From then on, Damon has been working along side some of the most talented, acclaimed, and awarded artists and directors in the industry and on some of the most successful films ever made; Kung Fu Panda, Ratatouille, Shrek 3, Shrek 2, Star Wars: Episode 3, Over The Hedge, Madagascar, and Madagascar II, to name a few. He is currently developing characters for several projects, one he recently finished is Henry Selick’s “Coraline”. Damon also works on his bronze figurative sculpture and oil paintings between and during projects as time allows.
Panelist Ruben Procopio:
Rubén Procopio has been in the animation industry for over 25 yrs., with scholarships to both Cal Arts and Art Center College of Design. He later trained under Eric Larson, one of Disneys legendary nine old men. A chip off the old block he also was trained by his dad Adolfo Procopio, a 35 yr. veteran sculptor at Walt Disney Imagineering. Rubén was instrumental in bringing back the maquette process to feature animated films in the early ’80’s. Having a wide variety of skills from 2d to the 3d world and as an Artistic Supervisor as well as head of departments he has now opened up his own studio appropriately called for his admiration of the masked heros of yesteryear, Masked Avenger Studios, where father and son have joined forces with a combination of over 50 yrs. of experience to make their talents available to the motion picture, animation, toy and collectibles community.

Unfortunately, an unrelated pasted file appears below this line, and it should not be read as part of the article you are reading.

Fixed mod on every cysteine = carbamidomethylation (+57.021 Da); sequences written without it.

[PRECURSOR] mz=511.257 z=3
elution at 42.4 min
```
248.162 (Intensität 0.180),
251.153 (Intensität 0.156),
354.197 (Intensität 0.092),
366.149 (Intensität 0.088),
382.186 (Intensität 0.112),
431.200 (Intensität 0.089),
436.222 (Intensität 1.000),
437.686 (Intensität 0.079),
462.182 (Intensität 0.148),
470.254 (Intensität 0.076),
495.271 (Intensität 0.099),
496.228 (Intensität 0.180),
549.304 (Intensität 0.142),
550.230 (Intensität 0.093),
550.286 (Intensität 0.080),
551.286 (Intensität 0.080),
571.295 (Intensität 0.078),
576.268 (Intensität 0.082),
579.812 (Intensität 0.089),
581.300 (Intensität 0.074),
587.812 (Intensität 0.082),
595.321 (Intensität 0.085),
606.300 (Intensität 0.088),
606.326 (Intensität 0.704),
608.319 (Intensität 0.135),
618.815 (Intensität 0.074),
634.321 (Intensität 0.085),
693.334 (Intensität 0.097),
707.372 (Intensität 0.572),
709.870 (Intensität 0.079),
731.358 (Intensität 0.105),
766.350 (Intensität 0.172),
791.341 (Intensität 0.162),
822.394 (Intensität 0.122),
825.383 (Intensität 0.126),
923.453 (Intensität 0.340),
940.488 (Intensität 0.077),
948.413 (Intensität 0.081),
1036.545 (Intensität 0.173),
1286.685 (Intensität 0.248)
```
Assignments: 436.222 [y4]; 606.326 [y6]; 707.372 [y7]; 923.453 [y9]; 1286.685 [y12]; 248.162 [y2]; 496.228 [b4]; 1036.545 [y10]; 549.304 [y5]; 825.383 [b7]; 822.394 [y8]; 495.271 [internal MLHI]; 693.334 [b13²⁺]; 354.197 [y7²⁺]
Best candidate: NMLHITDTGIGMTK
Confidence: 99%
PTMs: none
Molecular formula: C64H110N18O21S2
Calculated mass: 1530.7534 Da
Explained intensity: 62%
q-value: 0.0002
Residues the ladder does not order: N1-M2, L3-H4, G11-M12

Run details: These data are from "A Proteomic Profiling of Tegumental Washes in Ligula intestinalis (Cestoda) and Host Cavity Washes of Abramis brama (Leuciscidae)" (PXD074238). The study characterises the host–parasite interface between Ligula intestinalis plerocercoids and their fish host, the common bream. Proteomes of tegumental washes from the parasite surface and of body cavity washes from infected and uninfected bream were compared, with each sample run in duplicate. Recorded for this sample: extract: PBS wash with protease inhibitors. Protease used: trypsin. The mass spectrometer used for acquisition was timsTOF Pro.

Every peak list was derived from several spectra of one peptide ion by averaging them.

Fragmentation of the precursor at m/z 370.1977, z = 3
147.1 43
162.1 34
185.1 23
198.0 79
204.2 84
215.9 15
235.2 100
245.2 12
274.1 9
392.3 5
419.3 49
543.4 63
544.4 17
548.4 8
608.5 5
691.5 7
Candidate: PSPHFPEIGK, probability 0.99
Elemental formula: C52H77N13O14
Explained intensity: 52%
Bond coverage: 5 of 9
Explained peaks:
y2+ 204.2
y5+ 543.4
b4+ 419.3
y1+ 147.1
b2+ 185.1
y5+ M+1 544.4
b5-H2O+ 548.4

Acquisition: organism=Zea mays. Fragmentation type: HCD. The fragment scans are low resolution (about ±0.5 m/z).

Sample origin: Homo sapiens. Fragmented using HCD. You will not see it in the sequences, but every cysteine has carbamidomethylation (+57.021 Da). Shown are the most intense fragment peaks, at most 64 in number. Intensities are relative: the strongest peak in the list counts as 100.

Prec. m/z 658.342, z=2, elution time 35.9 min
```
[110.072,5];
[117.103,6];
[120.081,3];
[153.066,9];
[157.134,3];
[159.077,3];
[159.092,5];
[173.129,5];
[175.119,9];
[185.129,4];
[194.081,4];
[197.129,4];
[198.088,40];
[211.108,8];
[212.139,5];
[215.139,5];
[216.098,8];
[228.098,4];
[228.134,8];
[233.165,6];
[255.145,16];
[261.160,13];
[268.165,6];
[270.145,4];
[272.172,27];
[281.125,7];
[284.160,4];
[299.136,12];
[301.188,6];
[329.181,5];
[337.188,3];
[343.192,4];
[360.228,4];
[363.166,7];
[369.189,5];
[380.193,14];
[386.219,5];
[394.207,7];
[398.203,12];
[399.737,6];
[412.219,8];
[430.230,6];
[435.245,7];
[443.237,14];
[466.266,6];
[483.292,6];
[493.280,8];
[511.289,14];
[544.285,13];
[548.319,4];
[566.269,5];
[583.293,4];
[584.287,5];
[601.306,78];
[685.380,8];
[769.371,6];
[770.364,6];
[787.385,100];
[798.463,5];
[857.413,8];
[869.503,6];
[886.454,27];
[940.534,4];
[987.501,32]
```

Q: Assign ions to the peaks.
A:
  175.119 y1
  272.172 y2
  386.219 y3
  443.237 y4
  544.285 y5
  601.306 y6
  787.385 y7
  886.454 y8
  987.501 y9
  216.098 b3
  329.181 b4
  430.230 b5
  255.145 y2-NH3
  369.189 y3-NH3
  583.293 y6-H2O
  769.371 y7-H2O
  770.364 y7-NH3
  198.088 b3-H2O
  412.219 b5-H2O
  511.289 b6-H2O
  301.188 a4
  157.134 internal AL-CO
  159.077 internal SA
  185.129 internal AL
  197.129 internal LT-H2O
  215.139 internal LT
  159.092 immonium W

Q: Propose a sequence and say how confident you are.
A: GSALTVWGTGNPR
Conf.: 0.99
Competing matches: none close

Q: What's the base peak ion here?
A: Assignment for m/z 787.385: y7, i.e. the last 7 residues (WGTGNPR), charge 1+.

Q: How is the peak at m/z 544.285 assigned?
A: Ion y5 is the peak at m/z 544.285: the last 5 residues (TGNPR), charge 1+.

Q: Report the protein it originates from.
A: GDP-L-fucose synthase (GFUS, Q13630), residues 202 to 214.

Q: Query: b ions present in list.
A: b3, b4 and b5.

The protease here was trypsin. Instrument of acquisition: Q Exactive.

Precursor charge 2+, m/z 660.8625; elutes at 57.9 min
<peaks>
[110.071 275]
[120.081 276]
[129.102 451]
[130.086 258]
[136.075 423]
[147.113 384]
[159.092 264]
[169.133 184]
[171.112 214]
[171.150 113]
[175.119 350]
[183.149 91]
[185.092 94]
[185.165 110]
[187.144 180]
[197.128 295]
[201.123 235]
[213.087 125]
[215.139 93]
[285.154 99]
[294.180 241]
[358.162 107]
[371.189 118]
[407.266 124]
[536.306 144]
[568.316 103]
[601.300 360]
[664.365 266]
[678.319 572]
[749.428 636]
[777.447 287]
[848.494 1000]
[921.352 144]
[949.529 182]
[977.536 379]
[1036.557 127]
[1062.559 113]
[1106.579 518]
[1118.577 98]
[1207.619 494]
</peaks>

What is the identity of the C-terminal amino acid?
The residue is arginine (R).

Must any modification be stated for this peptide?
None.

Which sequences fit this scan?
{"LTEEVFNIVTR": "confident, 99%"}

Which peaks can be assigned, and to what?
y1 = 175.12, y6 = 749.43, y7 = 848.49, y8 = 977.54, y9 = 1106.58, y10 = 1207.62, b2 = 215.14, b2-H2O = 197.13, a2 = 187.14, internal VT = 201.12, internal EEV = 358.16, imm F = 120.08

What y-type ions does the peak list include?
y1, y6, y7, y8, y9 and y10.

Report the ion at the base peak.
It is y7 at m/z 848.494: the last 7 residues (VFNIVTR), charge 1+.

Panelists:Jim McPherson has worked primarily in Film Character Design, Visual Development, Sculpture, and Modeling. His early interests include comic books, puppetry, and animation, but character sculpture became primary. Kevin Lima, director of Enchanted and 102 Dalmatians was an early and influential collaborator. In the Makeup and Special Effects Industry, Jim has worked with Rick Baker’s Cinovation Studios on Gremlins 2, the Nutty Professor, Matinee, Men in Black, and Planet of the Apes. Rick’s philosophy of sculptural character design has been a huge influence in Jim’s work. Theopportunity to design characters under his tutelage was an educational experience that cannot be matched. In the Animation arena, Jim sculpted and modeled characters for Chris Bailey’s Major Damage and sculpted characters for Rob Minkoff’s Stuart Little. Jim has also done sculptures based on the designs of John Kricfalusi and for Tracy Lee’s “Electric Tiki” maquette line. At Walt Disney Feature Animation, Jim first worked as a Orthographic Designer on the film, “Wildlife,” with Art Director Hans Bacher, Character Designer H. B. Lewis, and sculptor Kent Melton. This basically meant blueprinting all the characters for the Modeling Department. He returned and blueprinted most of the classic Disney characters for “Mickey’s Philharmagic,” a film for Disney World. In the Visual Development Department at Walt Disney Feature Animation, Jim modeled new characters for Sam Levine’s Joe Jump with veteran designer Joe Moshier, and for Chris Sanders’ American Dog with designer Chen Yi Chang. Highlights of his work in the digital realm include digitally sculpted characters in the Fight Club Game, and Sega’s Golden Axe. Jim currently 3D Art Director at Gentle Giant Digital. He works closely with Film Directors on Character design. At Gentle Giant he has done Character Visual Development on Yogi Bear, Mr. Limpet, Thundercats, and Alice in Wonderland. He also continues to digitally model characters for CG animated films, videogames, maquettes, and toys